CNSC here is ignoring its own regulatory requirements. Radiation levels in any waste disposal facility must be compared to the regulatory requirements in the Nuclear Substances and Radiation Devices Regulations.
Section 5.1 (1), Abandonment or Disposal
“A person may, without a licence, abandon or dispose of a radioactive nuclear substance if the activity or the activity concentration of the substance does not exceed
(a) its exemption quantity;
(b) its conditional clearance level; or
(c) its unconditional clearance level.
The NSDF “Licensed Inventory” quantities for nearly all isotopes exceed the exemption quantities, generally by many orders of magnitude, e.g., by 3.65 million times for radium-226, 7.57 million times for uranium-238, 6.88 million times for uranium-234, 2.7 million times for thorium-232, 5.07 million times for plutonium-239/240, 303 thousand times for iodine-129, 171 thousand times for carbon-14, 296 thousand times for uranium-235 and 530 thousand times for thorium-230.
Even when “averaged” over the estimated NSDF total waste mass of just under a million tonnes (9.57E+08 kg), the activity concentrations of carbon-14 and iodine-129 alone exceed the unconditional clearance levels. The “sum of quotients” for all the NSDF isotopes with half-lives greater than 1600 years (see the definition in section 1 of the Regulations) would exceed the unconditional clearance levels by a factor of five.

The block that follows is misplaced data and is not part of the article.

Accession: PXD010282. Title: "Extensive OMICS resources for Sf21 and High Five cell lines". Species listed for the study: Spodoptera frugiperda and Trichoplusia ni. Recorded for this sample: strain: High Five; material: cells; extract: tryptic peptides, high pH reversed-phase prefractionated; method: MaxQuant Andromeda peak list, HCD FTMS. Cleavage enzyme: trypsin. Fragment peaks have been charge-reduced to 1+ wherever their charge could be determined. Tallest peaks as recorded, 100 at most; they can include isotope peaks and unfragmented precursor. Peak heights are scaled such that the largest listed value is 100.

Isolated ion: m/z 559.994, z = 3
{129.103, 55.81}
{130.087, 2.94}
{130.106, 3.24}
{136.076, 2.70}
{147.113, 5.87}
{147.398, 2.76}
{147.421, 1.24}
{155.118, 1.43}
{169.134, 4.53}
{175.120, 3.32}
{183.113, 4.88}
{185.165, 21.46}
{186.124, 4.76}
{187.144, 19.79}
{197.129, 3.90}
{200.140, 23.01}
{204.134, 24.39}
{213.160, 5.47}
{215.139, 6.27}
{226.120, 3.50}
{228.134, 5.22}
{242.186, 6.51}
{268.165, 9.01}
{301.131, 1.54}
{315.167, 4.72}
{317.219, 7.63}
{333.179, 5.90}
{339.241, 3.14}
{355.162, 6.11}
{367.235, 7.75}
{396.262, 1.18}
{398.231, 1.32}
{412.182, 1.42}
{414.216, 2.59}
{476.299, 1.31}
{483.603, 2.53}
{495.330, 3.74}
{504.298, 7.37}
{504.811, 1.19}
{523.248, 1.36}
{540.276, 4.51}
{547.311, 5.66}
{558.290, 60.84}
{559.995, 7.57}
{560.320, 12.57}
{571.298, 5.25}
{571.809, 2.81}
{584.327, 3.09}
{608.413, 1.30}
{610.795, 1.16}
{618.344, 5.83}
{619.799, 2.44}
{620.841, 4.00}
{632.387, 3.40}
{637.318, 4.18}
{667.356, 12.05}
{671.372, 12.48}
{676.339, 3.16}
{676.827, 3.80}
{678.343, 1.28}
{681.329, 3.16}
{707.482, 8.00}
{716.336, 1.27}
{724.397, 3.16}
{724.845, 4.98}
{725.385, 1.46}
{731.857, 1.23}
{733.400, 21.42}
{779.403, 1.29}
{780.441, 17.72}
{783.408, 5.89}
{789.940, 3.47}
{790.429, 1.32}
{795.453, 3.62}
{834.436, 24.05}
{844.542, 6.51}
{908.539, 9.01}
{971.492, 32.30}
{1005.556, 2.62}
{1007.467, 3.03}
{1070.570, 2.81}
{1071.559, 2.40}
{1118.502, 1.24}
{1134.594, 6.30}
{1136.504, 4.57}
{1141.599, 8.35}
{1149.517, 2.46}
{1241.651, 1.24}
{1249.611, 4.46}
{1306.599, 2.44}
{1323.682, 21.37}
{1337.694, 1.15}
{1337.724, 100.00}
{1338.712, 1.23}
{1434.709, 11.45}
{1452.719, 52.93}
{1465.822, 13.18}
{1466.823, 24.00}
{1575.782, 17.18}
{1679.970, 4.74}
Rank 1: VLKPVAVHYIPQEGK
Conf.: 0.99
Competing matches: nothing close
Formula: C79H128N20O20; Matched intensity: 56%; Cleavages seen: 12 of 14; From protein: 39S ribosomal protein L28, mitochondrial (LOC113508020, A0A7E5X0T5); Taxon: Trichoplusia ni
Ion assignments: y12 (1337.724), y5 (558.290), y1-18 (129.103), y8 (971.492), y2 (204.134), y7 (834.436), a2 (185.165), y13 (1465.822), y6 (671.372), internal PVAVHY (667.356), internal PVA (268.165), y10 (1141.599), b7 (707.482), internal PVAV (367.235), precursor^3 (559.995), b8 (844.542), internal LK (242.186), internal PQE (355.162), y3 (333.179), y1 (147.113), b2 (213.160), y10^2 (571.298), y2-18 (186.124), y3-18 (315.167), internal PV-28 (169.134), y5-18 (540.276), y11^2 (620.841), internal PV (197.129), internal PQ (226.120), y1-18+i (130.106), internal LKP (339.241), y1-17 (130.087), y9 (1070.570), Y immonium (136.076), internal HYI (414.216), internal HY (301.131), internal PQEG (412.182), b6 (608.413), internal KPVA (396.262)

The unconditional clearance levels in Column 2, Schedule 2 of the Nuclear Substances and Radiation Devices Regulations are also found in IAEA Safety Standard RS-G-1.7 (Application of the Concepts of Exclusion, Exemption and Clearance). That document says “Doses to individuals as a consequence of these activity concentrations would be unlikely to exceed about 1 mSv in a year.” The 5-fold excess of the unconditional clearance levels in the NSDF at 1600 years would be equivalent to a dose of about 5 mSv in a year.
Furthermore, as former AECL staff have noted, the higher-activity packaged wastes that CNL proposes to put in the facility would grossly violate the Regulations.
Consider cesium-137 (Cs-137). In the Waste Acceptance Criteria for the NSDF, the proposed limit for “leachate-controlled” packages containing Cs-137 is 10,000 Bq/g. For a Cs-137 package to decay by a factor of 100,000 and reach the unconditional clearance level would take over 16 half-lives – 16.61 to be precise. With Cs-137’s half-life of 30.17 years, it would take 501 years for a package Cs-137 at the “leachate-controlled” WAC limit to decay enough to be released from regulatory control and abandoned – far beyond the proposed 300-year institutional control period.
A package of plutonium-239 would take 288,380 years, uranium-233 would take 1.37 million years, and so forth.